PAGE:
Vetiver grass is tolerant of extreme variations in soil and climate. The plant is considered a xerophyte, tolerating long periods of drought, it can withstand wide ranges of soil pH (pH from 3.3 to 12.5), can survive being submerged under water for an extended period, and tolerates extreme temperatures from −14 °C to +55 °C (Lim, 2016; Pareek and Kumar, 2013). Because the cultivated variation of Chrysopogon zizainoides is a sterile tussock grass it has not become invasive. The species has not yet been assessed for the IUCN Red List, there no reason to believe it is threatened.
The original use of vetiver in India was to prevent soil erosion, preventing the loss of soil on mountainous slopes from excessive erosion during the wet season (Battaglia, 2018). It is still used for this purpose in more than 100 countries (Belhassen, 2013). Vetiver significantly enhances the degradation of heavy metals such as aluminium, cadmium, chromium, copper, lead, nickel, plutonium and polycyclic aromatic hydrocarbons in the soil (Lim, 2016; Singh, Fulzele and Kaushik, 2016). It has shown to remove 90% of antibiotics was from wastewater in 90 days (Panja et al., 2020). This makes Vetiver suitable for wastewater treatment and rehabilitation of old mines. The Vetiver system, a global technology of soil conservation and water quality management, is based on these qualities (www.vetiver.org, n.d.). Vetiver can also protect fields against pests and weeds (Olotuah, 2016, Aarthi, 2010), is suitable for biofuel production (Wongwatanapaiboon et al., 2012) and for animal feed.
In India, since ancient times, the fibrous roots have been used for handicrafts such as screens, mats, hand fans, ropes, hats and baskets (Pareek and Kumar, 2013; PFAF, 2020). Vetiver screens or blinds are traditionally doused with water throughout the day, adding coolness and a therapeutic aroma to the warm breeze.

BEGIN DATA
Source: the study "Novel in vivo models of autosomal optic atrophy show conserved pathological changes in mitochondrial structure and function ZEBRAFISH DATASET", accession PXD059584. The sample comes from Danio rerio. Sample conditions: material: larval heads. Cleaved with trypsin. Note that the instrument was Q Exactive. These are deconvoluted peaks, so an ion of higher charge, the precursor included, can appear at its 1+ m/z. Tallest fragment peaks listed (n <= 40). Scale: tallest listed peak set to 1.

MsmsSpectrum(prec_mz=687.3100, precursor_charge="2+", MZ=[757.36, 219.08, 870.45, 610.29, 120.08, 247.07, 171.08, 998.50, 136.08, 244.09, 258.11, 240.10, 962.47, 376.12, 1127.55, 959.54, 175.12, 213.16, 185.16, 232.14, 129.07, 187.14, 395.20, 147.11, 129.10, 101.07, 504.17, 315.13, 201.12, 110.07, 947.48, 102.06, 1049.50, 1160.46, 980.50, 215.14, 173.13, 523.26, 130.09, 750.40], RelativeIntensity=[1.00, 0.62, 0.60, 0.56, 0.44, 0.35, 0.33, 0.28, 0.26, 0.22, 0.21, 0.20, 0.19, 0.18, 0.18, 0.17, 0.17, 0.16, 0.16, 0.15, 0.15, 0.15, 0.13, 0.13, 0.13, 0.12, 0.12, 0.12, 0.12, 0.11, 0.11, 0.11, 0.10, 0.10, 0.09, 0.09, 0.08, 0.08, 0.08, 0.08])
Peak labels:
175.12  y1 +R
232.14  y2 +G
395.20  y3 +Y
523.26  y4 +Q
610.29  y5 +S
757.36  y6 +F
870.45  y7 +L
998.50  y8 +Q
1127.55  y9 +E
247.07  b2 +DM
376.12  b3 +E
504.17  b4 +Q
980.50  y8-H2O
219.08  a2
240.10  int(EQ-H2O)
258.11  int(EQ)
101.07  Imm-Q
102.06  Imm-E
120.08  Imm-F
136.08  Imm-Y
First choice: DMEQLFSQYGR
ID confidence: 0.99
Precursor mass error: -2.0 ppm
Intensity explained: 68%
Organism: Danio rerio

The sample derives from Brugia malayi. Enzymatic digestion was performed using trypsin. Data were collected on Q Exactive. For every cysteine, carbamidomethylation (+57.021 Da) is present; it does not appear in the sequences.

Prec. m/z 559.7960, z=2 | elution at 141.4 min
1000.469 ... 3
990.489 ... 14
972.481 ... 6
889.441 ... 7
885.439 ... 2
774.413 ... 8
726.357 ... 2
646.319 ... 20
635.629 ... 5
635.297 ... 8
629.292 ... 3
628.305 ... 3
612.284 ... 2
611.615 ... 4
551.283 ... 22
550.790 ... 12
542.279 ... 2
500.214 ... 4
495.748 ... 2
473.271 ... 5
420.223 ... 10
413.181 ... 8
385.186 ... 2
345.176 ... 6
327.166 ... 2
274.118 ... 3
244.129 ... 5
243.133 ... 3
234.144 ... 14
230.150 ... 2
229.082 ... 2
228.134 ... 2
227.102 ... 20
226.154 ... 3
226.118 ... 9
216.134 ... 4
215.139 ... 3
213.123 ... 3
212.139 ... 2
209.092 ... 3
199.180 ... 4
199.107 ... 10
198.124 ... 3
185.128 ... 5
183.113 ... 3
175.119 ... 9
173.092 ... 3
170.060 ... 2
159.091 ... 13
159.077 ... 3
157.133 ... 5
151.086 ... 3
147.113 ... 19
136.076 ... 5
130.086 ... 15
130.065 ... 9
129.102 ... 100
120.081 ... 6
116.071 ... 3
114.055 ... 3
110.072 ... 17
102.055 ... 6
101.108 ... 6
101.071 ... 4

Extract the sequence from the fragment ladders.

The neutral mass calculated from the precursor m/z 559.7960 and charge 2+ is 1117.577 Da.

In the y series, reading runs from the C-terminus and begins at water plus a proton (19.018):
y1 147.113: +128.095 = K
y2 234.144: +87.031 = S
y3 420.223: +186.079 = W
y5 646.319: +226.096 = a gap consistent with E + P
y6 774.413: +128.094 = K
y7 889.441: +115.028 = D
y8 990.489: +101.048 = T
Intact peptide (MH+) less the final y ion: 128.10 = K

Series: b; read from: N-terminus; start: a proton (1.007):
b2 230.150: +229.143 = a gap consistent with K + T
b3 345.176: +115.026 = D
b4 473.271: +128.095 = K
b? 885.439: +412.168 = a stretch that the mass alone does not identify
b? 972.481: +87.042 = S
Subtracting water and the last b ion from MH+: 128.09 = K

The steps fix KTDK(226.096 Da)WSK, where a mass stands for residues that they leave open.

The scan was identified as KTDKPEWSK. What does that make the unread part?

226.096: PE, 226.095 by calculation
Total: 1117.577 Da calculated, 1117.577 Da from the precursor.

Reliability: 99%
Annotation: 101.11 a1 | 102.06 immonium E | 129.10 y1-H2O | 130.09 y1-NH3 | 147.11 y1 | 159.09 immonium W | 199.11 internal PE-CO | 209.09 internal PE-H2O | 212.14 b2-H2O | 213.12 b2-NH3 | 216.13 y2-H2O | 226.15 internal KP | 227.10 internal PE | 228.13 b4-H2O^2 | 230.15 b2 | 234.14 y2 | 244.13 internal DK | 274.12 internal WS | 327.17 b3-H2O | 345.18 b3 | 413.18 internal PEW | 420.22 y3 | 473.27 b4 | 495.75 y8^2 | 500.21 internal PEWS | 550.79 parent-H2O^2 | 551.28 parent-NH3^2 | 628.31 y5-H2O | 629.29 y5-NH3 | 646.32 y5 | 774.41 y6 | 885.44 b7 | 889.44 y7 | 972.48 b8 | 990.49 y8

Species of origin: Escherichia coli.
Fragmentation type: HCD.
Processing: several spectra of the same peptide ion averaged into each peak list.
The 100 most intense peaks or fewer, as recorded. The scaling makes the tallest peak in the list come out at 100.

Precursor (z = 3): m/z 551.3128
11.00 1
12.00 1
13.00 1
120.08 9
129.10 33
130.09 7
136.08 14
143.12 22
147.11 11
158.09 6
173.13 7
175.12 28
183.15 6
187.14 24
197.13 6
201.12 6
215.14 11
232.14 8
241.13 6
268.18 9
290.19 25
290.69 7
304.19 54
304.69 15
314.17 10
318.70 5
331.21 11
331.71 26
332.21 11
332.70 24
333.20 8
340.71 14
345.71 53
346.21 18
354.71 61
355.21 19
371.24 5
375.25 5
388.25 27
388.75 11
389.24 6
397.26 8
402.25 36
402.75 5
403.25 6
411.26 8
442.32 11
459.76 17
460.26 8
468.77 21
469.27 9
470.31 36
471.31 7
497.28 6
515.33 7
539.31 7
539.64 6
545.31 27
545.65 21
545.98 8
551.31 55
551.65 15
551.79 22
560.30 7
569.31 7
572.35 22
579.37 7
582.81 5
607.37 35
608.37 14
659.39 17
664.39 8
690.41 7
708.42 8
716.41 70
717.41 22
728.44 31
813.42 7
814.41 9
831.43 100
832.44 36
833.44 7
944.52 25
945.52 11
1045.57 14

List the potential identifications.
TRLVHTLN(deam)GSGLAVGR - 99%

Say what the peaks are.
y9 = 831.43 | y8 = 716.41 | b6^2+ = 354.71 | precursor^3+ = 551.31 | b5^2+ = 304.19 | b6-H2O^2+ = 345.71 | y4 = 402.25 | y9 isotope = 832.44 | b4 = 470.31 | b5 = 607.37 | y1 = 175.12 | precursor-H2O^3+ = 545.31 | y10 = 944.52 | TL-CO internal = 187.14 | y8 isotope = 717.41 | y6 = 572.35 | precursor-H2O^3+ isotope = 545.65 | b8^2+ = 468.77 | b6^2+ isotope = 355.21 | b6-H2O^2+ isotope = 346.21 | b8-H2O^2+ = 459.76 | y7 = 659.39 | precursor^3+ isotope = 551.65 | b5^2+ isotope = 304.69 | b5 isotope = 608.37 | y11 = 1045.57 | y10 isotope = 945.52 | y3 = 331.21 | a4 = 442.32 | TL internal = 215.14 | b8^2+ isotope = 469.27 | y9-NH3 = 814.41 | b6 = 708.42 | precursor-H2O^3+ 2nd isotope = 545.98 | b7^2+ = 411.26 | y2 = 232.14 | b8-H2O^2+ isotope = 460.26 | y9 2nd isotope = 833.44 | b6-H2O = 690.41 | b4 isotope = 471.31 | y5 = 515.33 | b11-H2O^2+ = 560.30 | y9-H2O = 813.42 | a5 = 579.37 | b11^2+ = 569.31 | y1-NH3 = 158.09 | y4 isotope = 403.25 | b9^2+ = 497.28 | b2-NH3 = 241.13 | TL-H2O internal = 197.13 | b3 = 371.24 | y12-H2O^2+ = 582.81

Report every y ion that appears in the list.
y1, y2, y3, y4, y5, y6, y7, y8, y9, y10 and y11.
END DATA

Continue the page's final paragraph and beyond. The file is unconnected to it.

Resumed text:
Food and medicine
Khus (Vetiver) syrup is used as a flavouring agent for milkshakes and yogurt drinks like lassi. Vetiver tonic is traditionally used in Ayurvedic medicine to alleviate thirst, heatstroke, fever and headaches. The oil is applied as part of a liniment to relieve inflammation of the joints and skin, and it has been used for rheumatoid arthritis. It is also used to dissolving kidney stones, for boils, burns, epilepsy, fever, scorpion sting, snakebite, and sores in the mouth (Battaglia, 2018; Pareek and Kumar, 2013).
Perfumery and aromatherapy
Vetiver essential oil is a valued ingredient in perfumery, even before the world became familiar with rose scents. The oil is amber brown and one of the most viscous essential oils. Its odour is described as deep, sweet, woody, smoky, earthy, amber and balsam. It is used extensively in the soap and cosmetic industries, and as antimicrobial and anti-fungal agent (Pareek and Kumar, 2013). Traditionally, it has been used in aromatherapy for relieving stress, anxiety, nervous tension and insomnia. Vetiver is said to be beneficial for grounding and centering energies, bringing one into close contact with the earth (Battaglia, 2018).
Vetiver essential oil is one of the most complex essential oils known. Until now, 300 molecules have been reported. The unique earthy odour of vetiver is due to two sesquiterpene ketones α-Vetivone (C15H22O) and β-vetivone (C15H22O), although much contradictory information appears in the literature on this subject (Battaglia, 2018; Belhassen, 2016). In India, oils produced from Vetiver collected in the wild and from cultivated vetiver are differentiated by calling the former Khus oil and the latter vetiver oil. These oils have different chemotypes.